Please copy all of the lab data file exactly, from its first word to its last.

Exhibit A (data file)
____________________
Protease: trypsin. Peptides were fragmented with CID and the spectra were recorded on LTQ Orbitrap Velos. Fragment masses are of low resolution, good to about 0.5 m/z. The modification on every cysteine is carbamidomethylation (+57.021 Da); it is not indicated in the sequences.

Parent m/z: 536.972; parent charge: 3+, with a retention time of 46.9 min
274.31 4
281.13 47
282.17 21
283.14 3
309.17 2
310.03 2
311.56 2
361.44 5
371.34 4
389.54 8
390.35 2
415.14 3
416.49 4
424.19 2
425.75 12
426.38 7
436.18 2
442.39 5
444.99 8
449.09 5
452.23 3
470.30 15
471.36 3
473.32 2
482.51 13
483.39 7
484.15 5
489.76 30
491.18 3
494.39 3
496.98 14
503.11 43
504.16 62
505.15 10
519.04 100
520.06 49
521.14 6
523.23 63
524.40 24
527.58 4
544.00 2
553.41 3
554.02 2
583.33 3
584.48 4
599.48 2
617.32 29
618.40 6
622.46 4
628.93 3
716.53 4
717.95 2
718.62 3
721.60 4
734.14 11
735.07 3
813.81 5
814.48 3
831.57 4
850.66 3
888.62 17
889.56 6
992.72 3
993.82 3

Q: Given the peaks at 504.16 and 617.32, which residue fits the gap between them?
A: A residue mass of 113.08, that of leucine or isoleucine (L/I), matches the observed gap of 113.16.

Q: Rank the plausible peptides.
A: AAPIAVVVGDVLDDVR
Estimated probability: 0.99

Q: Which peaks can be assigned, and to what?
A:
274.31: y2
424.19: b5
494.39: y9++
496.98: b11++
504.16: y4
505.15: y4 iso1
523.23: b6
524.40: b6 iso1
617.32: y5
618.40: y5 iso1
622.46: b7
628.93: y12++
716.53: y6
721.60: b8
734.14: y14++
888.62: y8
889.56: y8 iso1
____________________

Protease: trypsin. Peptides were fragmented with CID and the spectra were recorded on LTQ Orbitrap Velos. Fragment masses are of low resolution, good to about 0.5 m/z. The modification on every cysteine is carbamidomethylation (+57.021 Da); it is not indicated in the sequences.

Parent m/z: 536.972; parent charge: 3+, with a retention time of 46.9 min
274.31 4
281.13 47
282.17 21
283.14 3
309.17 2
310.03 2
311.56 2
361.44 5
371.34 4
389.54 8
390.35 2
415.14 3
416.49 4
424.19 2
425.75 12
426.38 7
436.18 2
442.39 5
444.99 8
449.09 5
452.23 3
470.30 15
471.36 3
473.32 2
482.51 13
483.39 7
484.15 5
489.76 30
491.18 3
494.39 3
496.98 14
503.11 43
504.16 62
505.15 10
519.04 100
520.06 49
521.14 6
523.23 63
524.40 24
527.58 4
544.00 2
553.41 3
554.02 2
583.33 3
584.48 4
599.48 2
617.32 29
618.40 6
622.46 4
628.93 3
716.53 4
717.95 2
718.62 3
721.60 4
734.14 11
735.07 3
813.81 5
814.48 3
831.57 4
850.66 3
888.62 17
889.56 6
992.72 3
993.82 3

Q: Given the peaks at 504.16 and 617.32, which residue fits the gap between them?
A: A residue mass of 113.08, that of leucine or isoleucine (L/I), matches the observed gap of 113.16.

Q: Rank the plausible peptides.
A: AAPIAVVVGDVLDDVR
Estimated probability: 0.99

Q: Which peaks can be assigned, and to what?
A:
274.31: y2
424.19: b5
494.39: y9++
496.98: b11++
504.16: y4
505.15: y4 iso1
523.23: b6
524.40: b6 iso1
617.32: y5
618.40: y5 iso1
622.46: b7
628.93: y12++
716.53: y6
721.60: b8
734.14: y14++
888.62: y8
889.56: y8 iso1